The final concert of our 2012 European Residency Tour was in Luxembourg. I arrived in the late afternoon before the concert with some orchestra colleagues. I hailed a taxi at the train station, and the taxi driver immediately recognized us as musicians from our instrument cases. I struck up a conversation with the driver after establishing a common language (German) from the many which he spoke (French, German, Luxembourgish, and Spanish but no English) and the not so many that I speak (English and German). It turned out he played the clarinet, and used to concertize in South America. He told me a bit about the concert hall where we would play and about the Luxembourg Philharmonic Orchestra.

After dropping our things at Le Royal Luxembourg, our hotel for the evening, I got a bite to eat before heading to the concert hall. The Philharmonie Luxembourg is a futuristic hall that was opened in 2005. Designed by Christian de Portzamparc, the hall stands on its own, a white oval shape that is pinched to a point on one end. The most prominent feature outside are the hundreds of white steel columns (823 to be exact) that form the exterior of the building, arranged three or four rows deep. These columns envelop the nucleus of the structure, where the concert halls lie.

Inside the grand auditorium, the striking feature to me were the boxes and the organ. The hall has a rectangular shape, with most of the seats extended back and up in front of the stage. But there are 8 towers where the box seats are. These, like the organ are made of wood. The photo below shows some of the boxes that line the side of the hall.

Our final program of the tour was Steven Stucky’s Silent Spring, Sibelius Violin Concerto with Nikolaj Znaider, and Tchaikovsky’s 5th Symphony.

It has been a real pleasure to work with Nikolaj Znaider on this tour. He is a fabulous violinist, as well as a very nice guy. I was thrilled when he agreed to join the 1st violin section for the Dvorak Symphony in Frankfurt. He sat in the back, and seemed quite surprised when Maestro Honeck gave him a solo bow after the symphony. It was a quite a funny moment onstage.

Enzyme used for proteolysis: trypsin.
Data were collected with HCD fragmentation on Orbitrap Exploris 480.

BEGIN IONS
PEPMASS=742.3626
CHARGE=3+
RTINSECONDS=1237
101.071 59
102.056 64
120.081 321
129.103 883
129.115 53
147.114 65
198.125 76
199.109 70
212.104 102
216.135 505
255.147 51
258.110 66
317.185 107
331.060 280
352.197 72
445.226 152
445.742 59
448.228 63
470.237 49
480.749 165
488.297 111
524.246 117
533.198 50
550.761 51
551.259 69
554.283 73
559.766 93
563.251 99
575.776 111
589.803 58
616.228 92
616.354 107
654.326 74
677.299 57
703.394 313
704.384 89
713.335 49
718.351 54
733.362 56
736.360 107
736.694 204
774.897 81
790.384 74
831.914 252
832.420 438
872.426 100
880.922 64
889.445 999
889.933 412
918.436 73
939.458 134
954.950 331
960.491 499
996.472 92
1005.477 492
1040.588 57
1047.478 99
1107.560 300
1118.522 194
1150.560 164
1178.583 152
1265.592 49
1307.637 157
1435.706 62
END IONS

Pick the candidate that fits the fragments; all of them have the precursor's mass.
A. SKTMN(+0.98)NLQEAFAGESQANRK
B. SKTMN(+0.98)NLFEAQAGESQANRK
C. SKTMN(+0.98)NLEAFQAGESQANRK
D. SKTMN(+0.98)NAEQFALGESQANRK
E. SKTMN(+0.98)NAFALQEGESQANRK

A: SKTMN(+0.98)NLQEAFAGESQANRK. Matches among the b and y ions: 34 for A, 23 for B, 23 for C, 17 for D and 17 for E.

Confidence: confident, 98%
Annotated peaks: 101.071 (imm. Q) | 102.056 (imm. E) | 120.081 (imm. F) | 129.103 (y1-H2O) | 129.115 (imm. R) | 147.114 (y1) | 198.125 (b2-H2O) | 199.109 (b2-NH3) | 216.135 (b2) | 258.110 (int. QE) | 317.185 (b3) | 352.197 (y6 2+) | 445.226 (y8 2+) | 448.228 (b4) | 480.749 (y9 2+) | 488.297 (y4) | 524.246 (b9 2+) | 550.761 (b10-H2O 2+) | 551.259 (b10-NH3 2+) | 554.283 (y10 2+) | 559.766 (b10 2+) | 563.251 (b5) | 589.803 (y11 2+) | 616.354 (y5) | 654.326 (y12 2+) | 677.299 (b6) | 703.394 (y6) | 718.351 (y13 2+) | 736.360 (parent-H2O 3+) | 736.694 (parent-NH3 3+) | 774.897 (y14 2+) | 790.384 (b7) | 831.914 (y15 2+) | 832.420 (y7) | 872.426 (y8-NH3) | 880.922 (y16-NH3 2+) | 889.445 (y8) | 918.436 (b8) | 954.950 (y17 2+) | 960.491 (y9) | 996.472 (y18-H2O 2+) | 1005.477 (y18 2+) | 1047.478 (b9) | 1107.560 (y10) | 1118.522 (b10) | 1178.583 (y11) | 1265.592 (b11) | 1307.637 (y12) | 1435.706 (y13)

Znaider performed the Sibelius Concerto five times with us on this tour. It was fascinating to see how he changed subtleties in his interpretation from night to night. For me, the last performance seemed particularly vigorous. Znaider turns to particular sections of the orchestra when he is playing with them. My favorite such moment  occurs in the second theme of the first movement, when the solo violin has a dialogue with the principal viola. Znaider pulls an incredibly juicy and rich sound out of the lower register of his Guarneri del Gesu violin, which principal violist Randy Kelly then matches with his Testore viola.

At every performance, the audience demanded an encore after the Sibelius Concerto. Znaider chose a different movement of solo Bach each time. Last night he performed the Sarabande from the second partita, but previously he also played movements from the 1st and 3rd partitas.

The concert was well received by the Luxembourg public, and the orchestra performed two encores after the Tchaikovsky Symphony. Then we all returned to the hotel to pack our things. Most of the PSO group left the next morning at 5am for the trip back to the US, but some of us lucky ones with alternate travel plans met for a final dinner and beer at the hotel restaurant.

Boxes inside the Philharmonie Luxembourg
with Nikolaj Znaider, following the concert

Final dinner with PSO friends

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